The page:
Vintage Crime Bookshelves

More vintage crime, I rarely come across any original Penguin crime paperbacks, but when I do manage to find them I almost always read them straight away, so these ones have all been read too. The books by Jean Potts and Holly Roth were bought when I hadn’t even heard of those authors but I really enjoyed the books. If you are a fan of Georgette Heyer’s Regency romances then you will almost certainly like her crime/mystery books. They feature the same witty dialogue that make her historical books such fun.

Book Trough

The last shelf isn’t a shelf at all, it’s a book trough, although at the last antiques fair I went to (remember those heady days when we had the luxury of doing things like that and we took it all completely for granted?!) anyway, I bought another book trough but was amused to see that the label on it described it as being a book troff. The one below is on the floor in the hall at the moment as I have nowhere else to put it. There’s some more vintage crime in it, it’s a mixture of books that are waiting to be read and some I have read already. The big thick book is called The Herries Chronicle and it’s by Hugh Walpole. I think this trilogy was wildly popular when they were first published in the 1930s but I’ve never known anyone who has read them. The books are set in the Lake District, which seems like a plus to me. This volume contains four books – Rogue Herries, Judith Paris, The Fortress and Vanessa. Have any of you read any of Walpole’s books?

Cockle Button, Cockle Ben by Richard Phibbs

 Cockle Button, Cockle Ben cover

Cockle Button, Cockle Ben by Richard Phibbs was first published in 1940 and it’s one of the books that I bought at a great secondhand bookshop in Aberdeen. Actually I bought a pile of books there and for that reason I swithered over adding this one to the pile, but the great cover art persuaded me, it’s so of its time and somehow cheery looking.

It’s a collection of six short stories for children and while flicking through the book the words ‘air raid’ jumped out at me from a page. This seemed like a very strange thing to be featured in a children’s book, I was intrigued. It was the third story called Mary Luz and Mary Sol which contained an air raid, but it turned out that it must have been a Spanish civil war air raid. The editor must have thought that as the story was being published in wartime Britain it would be a good one for youngsters who would be experiencing bombs being dropped in their neighbourhood, it still seems a bit strange to me though.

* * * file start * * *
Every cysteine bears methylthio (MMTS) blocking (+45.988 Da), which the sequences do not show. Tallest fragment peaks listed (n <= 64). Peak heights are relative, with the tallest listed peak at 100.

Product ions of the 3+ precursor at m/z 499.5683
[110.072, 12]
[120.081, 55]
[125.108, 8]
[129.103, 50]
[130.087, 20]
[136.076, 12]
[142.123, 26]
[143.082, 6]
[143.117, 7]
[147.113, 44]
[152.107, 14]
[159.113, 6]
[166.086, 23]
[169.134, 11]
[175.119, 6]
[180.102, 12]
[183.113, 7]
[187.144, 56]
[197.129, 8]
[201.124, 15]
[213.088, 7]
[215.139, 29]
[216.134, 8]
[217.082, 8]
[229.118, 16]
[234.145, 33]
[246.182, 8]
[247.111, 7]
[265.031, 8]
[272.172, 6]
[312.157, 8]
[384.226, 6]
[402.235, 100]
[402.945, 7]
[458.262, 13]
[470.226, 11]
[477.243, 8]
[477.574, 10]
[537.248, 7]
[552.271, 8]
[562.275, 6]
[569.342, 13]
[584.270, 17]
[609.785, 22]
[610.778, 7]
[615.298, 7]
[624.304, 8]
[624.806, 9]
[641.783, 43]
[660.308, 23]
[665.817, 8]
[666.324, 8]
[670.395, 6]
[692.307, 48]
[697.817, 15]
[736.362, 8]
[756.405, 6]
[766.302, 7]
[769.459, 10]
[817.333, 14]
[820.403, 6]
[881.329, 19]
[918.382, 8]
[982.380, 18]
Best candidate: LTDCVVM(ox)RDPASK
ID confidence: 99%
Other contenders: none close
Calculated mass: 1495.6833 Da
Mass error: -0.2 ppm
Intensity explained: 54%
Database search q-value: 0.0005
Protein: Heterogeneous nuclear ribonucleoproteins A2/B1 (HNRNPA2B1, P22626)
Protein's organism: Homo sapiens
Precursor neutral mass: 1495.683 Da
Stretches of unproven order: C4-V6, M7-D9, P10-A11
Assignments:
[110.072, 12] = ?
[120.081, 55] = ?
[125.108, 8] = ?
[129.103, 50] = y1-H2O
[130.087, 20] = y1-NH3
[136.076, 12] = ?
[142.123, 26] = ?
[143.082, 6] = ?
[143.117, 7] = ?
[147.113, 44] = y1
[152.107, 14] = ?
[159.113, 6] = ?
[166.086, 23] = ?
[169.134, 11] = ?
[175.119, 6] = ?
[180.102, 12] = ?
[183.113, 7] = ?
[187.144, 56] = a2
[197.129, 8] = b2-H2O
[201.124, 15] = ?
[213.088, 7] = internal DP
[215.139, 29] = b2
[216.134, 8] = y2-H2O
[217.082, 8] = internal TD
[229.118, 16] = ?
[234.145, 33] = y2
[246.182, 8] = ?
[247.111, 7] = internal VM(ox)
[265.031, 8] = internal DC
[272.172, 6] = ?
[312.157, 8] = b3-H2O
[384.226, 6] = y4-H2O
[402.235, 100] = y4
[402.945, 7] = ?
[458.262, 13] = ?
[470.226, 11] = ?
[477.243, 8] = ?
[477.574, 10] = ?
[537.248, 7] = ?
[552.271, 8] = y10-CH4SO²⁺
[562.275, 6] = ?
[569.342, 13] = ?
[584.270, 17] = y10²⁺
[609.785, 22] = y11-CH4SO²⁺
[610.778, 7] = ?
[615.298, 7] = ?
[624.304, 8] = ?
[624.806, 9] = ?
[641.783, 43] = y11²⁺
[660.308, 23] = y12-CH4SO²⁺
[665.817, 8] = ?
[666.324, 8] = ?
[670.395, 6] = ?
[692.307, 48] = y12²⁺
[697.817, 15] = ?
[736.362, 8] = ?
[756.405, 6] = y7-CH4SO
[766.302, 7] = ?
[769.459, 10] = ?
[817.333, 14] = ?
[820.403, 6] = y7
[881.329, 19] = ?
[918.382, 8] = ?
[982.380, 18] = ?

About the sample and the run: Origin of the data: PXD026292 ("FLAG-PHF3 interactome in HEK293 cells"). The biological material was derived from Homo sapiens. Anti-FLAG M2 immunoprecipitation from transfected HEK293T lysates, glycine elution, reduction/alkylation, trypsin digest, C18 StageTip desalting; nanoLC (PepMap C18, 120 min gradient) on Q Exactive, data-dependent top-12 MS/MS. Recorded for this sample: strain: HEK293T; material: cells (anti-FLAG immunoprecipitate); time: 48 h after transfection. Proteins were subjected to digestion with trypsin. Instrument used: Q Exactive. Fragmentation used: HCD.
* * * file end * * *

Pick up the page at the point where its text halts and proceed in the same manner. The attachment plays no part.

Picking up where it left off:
The first story – Cockle Button, Cockle Ben is about two Plymouth Rock chickens, Cockle Button isn’t a good layer but the farmer’s wife wants to show them at the May Fair, however they think that the differences in their routine must mean they are being readied for the chop and make an escape bid. Parts of this story reminded me of the film Chicken Run.

The second story – Kitty Alone features cats, and the fourth one – Jacka’nory is a tale about a feckless man. The fifth The Mist-Woman of the Mountain is about a young boy who takes his mother’s beloved clock to be mended, with disastrous results and the sixth story – The Roll of Red Flannel is about a toyshop owner whose business is failing until he has an idea which transforms his fortunes.

This collection of children’s tales is very different from books for children that are being published nowadays and in truth for me it was the art work which I appreciated most, it’s very much of its time, the illustrator was Gladys M. Rees, whom I had never heard of before. You can see some of her work here.

This is what the endpapers looked like.

Book Endpapers